Wednesday, July 04, 2007
In Praise of Neighbors
Twice a year, in July and again in October, my neighborhood holds a block party. We shut the street to cars, meet in the middle, and share food and company. The kids enjoy the freedom of riding bikes and scooters in the street. The adults are reminded of what neighborhoods are about. We talk and catch up. We share our favorite foods. We connect.
I grew up in neighborhoods with this kind of feel. It seemed natural when I was a child; now it seems downright old-fashioned. People looked out for one another...and kept track of the kids. Lost pets were returned; cups of sugar were borrowed; fresh garden produce was shared (and even the zucchini was welcomed). When I moved here two years ago, I chose the house because the neighborhood had the look and feel of what I wanted: big trees, green yards, sidewalks, and front porches. It seemed like a place with good neighbors.
And looks did not deceive. These folks are terrific and always ready with a smile and a wave. J and A, who live two doors down, scrupulously maintain the yard of the elderly man next door. Come nor'easter time, the snow blower owners always help those of us equipped with just a shovel. D, the man with the beautiful garden across the street, came across the street with his wrench to help me remove the training wheels from JT's bike. G next door helped me remove the rusty old sprinkler from my hose when the time came for a new sprinkler. And in an act far beyond simply being neighborly, N replaced my faucet when it broke off. It was a tedious job requiring extraordinary patience and hours of his time.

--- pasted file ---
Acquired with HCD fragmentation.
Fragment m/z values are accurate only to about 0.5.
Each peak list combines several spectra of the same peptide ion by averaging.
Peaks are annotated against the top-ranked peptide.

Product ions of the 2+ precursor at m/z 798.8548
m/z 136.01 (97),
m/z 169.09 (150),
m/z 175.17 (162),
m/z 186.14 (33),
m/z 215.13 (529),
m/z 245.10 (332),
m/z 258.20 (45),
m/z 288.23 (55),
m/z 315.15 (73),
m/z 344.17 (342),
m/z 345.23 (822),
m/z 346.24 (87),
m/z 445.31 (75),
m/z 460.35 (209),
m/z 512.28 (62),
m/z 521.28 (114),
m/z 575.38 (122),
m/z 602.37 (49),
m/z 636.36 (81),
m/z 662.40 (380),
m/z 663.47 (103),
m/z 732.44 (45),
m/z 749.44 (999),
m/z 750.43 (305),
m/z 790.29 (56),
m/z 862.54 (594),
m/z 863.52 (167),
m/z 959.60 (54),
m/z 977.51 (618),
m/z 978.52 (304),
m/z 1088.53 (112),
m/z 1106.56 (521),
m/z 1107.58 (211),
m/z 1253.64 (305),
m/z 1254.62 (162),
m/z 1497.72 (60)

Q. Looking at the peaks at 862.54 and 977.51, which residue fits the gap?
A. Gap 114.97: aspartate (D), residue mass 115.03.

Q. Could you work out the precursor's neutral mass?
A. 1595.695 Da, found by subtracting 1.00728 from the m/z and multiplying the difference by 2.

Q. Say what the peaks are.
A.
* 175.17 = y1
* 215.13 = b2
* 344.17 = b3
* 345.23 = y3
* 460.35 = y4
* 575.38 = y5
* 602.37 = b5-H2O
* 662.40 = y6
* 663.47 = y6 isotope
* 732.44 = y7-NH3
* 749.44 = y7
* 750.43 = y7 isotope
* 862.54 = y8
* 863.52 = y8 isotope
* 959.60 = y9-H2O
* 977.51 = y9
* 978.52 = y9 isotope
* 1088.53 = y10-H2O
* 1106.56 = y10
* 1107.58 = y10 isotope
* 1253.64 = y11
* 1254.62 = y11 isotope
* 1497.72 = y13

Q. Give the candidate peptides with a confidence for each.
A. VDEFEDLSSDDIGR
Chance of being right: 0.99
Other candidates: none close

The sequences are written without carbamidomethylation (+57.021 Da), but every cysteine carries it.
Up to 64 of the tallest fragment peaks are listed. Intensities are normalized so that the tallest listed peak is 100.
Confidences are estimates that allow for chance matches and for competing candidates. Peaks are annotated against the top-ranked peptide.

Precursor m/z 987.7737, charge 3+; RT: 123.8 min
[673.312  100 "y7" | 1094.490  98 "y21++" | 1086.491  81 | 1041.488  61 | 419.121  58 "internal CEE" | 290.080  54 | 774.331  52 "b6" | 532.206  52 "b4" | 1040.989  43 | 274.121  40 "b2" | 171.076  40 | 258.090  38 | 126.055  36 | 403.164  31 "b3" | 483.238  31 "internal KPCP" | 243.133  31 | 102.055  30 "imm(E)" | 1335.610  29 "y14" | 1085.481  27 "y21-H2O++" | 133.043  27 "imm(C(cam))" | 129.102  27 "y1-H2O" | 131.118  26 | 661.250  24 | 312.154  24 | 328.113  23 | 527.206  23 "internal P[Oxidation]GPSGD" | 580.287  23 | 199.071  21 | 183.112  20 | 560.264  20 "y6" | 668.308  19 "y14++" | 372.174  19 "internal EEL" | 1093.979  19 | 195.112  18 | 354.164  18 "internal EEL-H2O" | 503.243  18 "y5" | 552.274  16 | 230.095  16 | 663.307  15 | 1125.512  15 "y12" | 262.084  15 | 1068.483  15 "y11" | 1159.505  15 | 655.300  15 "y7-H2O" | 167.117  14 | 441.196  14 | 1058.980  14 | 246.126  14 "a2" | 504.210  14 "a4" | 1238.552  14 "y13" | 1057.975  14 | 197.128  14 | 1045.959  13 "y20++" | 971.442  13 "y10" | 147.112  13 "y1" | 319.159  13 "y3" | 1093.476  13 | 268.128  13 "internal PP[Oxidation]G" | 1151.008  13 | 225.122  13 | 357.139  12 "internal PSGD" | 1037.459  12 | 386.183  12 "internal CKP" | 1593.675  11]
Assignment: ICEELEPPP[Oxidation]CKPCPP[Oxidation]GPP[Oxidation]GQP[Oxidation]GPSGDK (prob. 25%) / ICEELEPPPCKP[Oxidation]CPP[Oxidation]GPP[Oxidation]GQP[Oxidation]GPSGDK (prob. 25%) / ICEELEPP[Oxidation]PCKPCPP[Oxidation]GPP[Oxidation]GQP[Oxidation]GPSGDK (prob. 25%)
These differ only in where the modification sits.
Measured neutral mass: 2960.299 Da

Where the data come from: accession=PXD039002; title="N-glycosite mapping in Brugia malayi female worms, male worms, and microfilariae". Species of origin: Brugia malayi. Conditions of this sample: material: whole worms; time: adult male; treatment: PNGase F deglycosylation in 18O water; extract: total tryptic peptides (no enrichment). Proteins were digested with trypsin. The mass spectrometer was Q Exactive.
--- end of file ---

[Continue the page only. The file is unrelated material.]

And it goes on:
All of these things are offered in the spirit of kindness and neighborliness that seems a bit old-fashioned in these days of busy lives and 4 car garages. But on Second Street twice a year we pause to appreciate and enjoy the neighborhood. And because we take that time, we are able to reap the rewards all year long.
So today I will toast my nation's independence and my neighborhood's dependence. And I will enjoy the laughter of kids with water balloons and bicycles and grown ups with extra tomatoes and a willingness to help out.
Plus, I will enjoy a neighborhood potluck featuring grilled hot dogs, cold beer, and sushi. Because, hey, I live in New Jersey and that's how we do it here.